A long, long time ago, when your mother was just a little girl, not much older than you are now, she had a friend named Bo-Betsy. Bo-Betsy lived not right next door to your mother, not in the house next to the house next door, but in the house next to the house that was next to the house next door. They lived on Woods Road, a road with lots and lots of trees and lots and lots of kids to play with. Woods Road was a magical place because if you lived there, it meant you would always have friends to play with. For the rest of your life.
Chapter Four: The Worms Go In … The Worms Go Out
Before Debbie Atlee moved in, there was a family called the Barbers who lived in the brown stone house across the street from your mother. It wasn’t a barber shop, nor did any of the Barbers grow up to be hairdressers, they just happened to have a name that was the same as a profession.
The Barbers were a peculiar bunch. The father, Bernie, was fascinated with outer space. So fascinated that he built a spaceship in the backyard out of tin cans and aluminum foil. It wasn’t anything like the spaceship that took Neil Armstrong and Buzz Aldrin to the moon in the summer of 1969. As a matter of fact, if you saw it, you might not have even known that it was a spaceship. But your mother and Bo-Betsy knew because they knew everything. They knew that Mr. Barber not only communicated with aliens but was a bonafide spy who searched for UFOs. This they knew because many nights when the Neighborhood Gang was out playing Capture the Flag, they would see Bernie Barber hunkered down in a fold-up chair looking through a telescope that was perched on the brick wall of the carport. If he didn’t communicate with aliens and if he weren’t a spy, there would be absolutely no reason for the family to have chosen the only house on Woods Road without a garage.
But that’s all beside the point. The outer space allure may well have been the most normal thing about that household. There was a Mrs. Barber who stayed in the house most of the time along with Andi, the teenage daughter who was, shall we say, a little bit off. To add fuel to the fire, Andi was a girl with a boy’s name. And while today’s children are taught never, ever to make fun of someone who is a little bit off, or who has a weird name, or is too pudgy or too skinny, or too anything, really – back when your mother was young, it wasn’t illegal to be mean. It was just mean to be mean. Andi had a younger sister, Bobbi, who was younger than your mother and younger even than your mother’s younger sister (who was the same age as Bo-Betsy’s younger sister) but not young, young, like Baby Belinda whom they called Whoopsie, for obvious reasons. Though no one but your mother ever saw them, it was common knowledge that Whoopsie had webbed feet. Like a duck.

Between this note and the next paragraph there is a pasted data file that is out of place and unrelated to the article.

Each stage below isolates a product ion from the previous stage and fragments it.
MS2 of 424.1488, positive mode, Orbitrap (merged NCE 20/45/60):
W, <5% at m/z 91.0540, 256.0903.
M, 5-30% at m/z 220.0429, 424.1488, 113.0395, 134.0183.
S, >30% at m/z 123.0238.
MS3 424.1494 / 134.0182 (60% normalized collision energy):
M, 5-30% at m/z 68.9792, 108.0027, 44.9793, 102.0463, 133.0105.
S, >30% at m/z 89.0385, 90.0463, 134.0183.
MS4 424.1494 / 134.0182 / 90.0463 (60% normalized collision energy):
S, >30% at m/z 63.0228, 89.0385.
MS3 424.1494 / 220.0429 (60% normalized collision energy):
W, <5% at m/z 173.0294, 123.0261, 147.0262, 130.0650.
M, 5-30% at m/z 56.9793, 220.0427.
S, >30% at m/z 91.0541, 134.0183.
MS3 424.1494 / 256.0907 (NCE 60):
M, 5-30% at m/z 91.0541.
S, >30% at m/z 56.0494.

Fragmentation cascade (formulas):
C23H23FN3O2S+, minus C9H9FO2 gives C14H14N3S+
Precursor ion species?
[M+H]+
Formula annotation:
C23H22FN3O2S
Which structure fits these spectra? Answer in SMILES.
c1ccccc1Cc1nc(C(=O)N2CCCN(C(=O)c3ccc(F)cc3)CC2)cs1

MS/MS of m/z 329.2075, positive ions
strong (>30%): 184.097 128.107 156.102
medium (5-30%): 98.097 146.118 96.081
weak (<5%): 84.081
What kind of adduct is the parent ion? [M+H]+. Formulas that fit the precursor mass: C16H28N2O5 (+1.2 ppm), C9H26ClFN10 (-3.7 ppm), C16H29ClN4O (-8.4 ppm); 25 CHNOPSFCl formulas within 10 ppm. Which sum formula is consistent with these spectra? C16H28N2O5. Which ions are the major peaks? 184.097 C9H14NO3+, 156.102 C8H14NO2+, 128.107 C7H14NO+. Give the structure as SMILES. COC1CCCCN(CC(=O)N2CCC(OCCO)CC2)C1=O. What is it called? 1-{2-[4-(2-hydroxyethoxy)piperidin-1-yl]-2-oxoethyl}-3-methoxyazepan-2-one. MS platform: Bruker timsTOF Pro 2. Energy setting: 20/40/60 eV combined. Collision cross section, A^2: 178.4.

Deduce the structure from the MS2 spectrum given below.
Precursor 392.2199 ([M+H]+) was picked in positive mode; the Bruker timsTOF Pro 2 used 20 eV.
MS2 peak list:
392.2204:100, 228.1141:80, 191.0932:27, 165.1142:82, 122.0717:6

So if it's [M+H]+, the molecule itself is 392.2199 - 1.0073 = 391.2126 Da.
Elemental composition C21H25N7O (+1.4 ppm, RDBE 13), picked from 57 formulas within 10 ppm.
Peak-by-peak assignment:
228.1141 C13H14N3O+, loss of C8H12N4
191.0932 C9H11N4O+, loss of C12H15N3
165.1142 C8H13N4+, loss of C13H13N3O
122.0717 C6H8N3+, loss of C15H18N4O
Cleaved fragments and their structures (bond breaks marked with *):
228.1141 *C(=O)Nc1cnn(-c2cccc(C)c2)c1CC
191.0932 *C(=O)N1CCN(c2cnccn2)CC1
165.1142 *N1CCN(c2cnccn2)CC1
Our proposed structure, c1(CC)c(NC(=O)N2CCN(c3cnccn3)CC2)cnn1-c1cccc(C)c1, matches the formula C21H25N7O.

But this story is not about Andi or Whoopsie or Bernie Barber or Mrs. Barber whose first name isn’t worth mentioning. It’s not about aliens or UFOs or telescopes. It’s about your mother and Bo-Betsy and bratty Bobbi.
Everyone has a Bobbi in their life, no matter where in the world they grew up. If you think real hard, or maybe you don’t even have to think all that hard, I bet you’ll realize you know a Bobbi too. This Bobbi was a tattle-tale and a whiner and a pest and really, really unpleasant to be around. And we all know that when there’s someone you don’t like to be around, you just don’t play with them. The problem was that Bobbi Barber lived smack across the street from your mother, well maybe a little to the right, but you get the picture. So any time the girls would ride their bikes down your mother’s steep driveway, they’d end up right in front of the Barber’s house. And Bobbi was always there.